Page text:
It's that time of the year when we wake up at 2.00 a.m. and head for the airport.
The U.S. invasion of India has begun. Wait! Don't panic and call up A.K. Antony, as many of these American invaders are my own kin. They always arrive (around 3.00 a.m.) in August in my city, Chennai, either because there are four weddings and a poonal to attend, or it's time for another root canal, and there's no better place than India for these important annual events.
So off we go to the airport and wave with excitement as we spot them: Look! There's Karthik anna with Baby Alankritha ! And how tall Agasthya and Annirudha have grown! But our cousin Mythili hasn't caught our eye yet as her vision is blocked by 2000 Pampers diapers that's she's wheeling out.
It's 5.00 a.m. and we're home! While our cousins exclaim how totally cool it is that our maid has turned up so early to make rangolis for their arrival, the older brats exclaim, 'Why is it SO HOT here, Mom?' And shortly after, 'WHY are their bathrooms so WET, Mom?' Two things we'll hear about 125 times more in the next two weeks.
They're opening their boxes! How wonderful that they have again got us Aunt Jemima's Maple Syrup (quick, run to the fridge and remove last year's bottle, which we still haven't opened and make room for this one), and Trader Joes pizza topping, and hey, there's even a just-heat-and eat malai kofta they've brought us all the way from America as it's 'simply awesome' and has the authentic north Indian flavour we south Indians somehow can't get. And how thoughtful! There's chocolates, or rather, candy for our maid's son, and sugar-free cookies for our diabetic elderly aunt, who is hastily assured that cookies are just another word for biscuits, and contain no eggs.
(Perhaps we shouldn't have ungraciously exclaimed. "But we get all these in Amma Nana store these days")
But here's what we love most of all: LG Asafoetida (export quality) bought at the Dallas Indian Store, which is way more superior than what we get here at Avenue Store.
Time to give them our traditional south Indian breakfast! Even though Baby Alankritha has come with her own food supply of 200 tiny bottles of Gerbers apple stew, but surely the two boys can try some idlis with chutney? Sorry, what we meant to say was, white steamed rice balls with coconut sauce
Ok, now forget about jet lag, as we all have to rush off shopping at Nalli's and Sundari's or else Latha Tailors will never give the blouses on time before the wedding. So off we go, as our U.S.-returns scream "oh my gawd, T. Nagar traffic has become even more insane" But how attentive the staff are, as they easily spot an NRI shopper, and the male salesmen even pleat and drape the saris perfectly around themselves to help us make decisions. And since we are in the Mambalam area, says someone, why not finish a couple of relative visits? Even though the two older brats complain on the way home, 'Why do all your relatives keep asking us if we want to drink Bournvita or Horlicks, Mom?'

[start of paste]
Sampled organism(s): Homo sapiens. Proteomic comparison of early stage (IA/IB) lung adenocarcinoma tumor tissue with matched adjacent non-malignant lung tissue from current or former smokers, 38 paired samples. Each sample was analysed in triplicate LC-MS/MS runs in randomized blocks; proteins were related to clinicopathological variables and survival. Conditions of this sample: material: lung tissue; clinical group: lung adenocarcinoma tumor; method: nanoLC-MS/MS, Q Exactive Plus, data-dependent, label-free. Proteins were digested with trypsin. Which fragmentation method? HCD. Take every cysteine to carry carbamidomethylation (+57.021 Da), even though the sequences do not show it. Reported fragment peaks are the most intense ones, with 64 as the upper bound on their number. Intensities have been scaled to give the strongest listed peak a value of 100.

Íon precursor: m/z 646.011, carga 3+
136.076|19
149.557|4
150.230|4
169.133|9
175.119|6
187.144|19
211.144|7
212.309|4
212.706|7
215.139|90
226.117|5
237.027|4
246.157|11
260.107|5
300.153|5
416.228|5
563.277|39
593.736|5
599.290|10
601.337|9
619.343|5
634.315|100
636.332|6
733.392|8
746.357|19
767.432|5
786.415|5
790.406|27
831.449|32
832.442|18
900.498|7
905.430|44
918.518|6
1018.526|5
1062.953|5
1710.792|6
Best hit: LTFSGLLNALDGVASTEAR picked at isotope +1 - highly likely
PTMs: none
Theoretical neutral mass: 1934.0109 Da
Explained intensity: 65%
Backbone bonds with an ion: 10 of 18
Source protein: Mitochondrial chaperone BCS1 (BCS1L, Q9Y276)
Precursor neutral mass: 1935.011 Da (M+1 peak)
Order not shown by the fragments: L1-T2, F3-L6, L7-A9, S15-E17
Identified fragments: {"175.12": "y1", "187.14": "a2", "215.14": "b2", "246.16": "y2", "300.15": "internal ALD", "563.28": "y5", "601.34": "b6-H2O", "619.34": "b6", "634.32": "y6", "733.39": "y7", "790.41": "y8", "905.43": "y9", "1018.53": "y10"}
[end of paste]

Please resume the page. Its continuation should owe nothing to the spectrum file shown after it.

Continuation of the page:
Time to dress up for the weddings! Off we go in our resplendent silks, even though the stubborn boys have refused to wear the FabIndia kurtas bought just for the occasion, and come in their usual oversized Tees, sneakers and cap worn backwards.
And then we scream above the din of the nadaswaram music in the crowded wedding hall: "Do you know who this is? This is your Ambi mama who is Cheelu athai's son-in-law Gopi's cousin, who is married to Ramani athimber's daughter, who is also the co-sister of Lavanya Aunty who visited us all from San Jose and gave you Amar Chitra Katha comics, remember?"
Our threatening whisper, "Remember! Do namaskaram!" can hardly be heard in all noise, as we approach the front row with several 90-year-old relatives, and the boys are wishing they were playing touch-football in West Virginia rather than touch-the-relative's-feet in West Mambalam. Anyway, we proudly tell the elders that these boys can easily spell hydrargyrum and ecossaise which helped them reach the finals of the Spelling Bee in the Houston county championships, this year.
And then it's time to break our heads over what gifts to give the kids before they leave. Something from our own culture, of course. So we eagerly hand over Panchatantra and Illustrated Folk Tales of India and The Children's Mahabharata and My Little Autorickshaw. And the boys immediately exclaim, "But this is exactly what you gave us last year!" and back they go to playing a video game called "The Return of Skull Smasher" all the way to the airport.
Time to say our fond goodbyes! Oh no, there's an argument breaking out between our cousin and her husband, who is asking her to abandon the heavy box of sweets and savouries from Grand Sweets, rather than pay excess baggage, but our cousin firmly gets her way, and off they go through the gate, and even the baby says Ta Ta Bye Bye, which our maids have taught her. And we say, don't forget to put all the home-made chutney in the fridge the minute you reach home or else they may spoil. And we'll start looking for a nice AC hall, don't worry, for the boys' thread ceremony next year. And do remember to bring us more badams.